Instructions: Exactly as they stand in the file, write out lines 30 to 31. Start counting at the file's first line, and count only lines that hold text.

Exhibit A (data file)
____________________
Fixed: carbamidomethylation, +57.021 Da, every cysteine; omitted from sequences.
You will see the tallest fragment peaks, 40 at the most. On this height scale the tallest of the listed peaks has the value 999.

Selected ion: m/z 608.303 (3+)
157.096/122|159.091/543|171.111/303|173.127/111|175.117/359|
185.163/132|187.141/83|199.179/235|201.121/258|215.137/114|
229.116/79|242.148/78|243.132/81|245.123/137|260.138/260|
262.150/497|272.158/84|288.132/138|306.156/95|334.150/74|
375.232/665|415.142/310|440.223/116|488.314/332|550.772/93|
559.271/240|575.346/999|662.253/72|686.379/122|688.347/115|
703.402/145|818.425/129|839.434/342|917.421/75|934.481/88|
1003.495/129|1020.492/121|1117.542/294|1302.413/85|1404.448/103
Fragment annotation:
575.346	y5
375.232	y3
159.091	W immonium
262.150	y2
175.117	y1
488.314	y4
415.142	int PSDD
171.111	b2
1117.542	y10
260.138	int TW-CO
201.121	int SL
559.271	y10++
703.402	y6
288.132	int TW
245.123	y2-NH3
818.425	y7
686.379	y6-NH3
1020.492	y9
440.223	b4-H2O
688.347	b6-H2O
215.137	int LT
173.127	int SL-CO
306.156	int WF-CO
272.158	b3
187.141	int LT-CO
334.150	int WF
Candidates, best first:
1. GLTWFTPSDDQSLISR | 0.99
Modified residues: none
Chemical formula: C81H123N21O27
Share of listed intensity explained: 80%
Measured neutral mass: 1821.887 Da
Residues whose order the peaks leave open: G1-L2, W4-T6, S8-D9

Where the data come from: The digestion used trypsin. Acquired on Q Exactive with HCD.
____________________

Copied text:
1020.492	y9
440.223	b4-H2O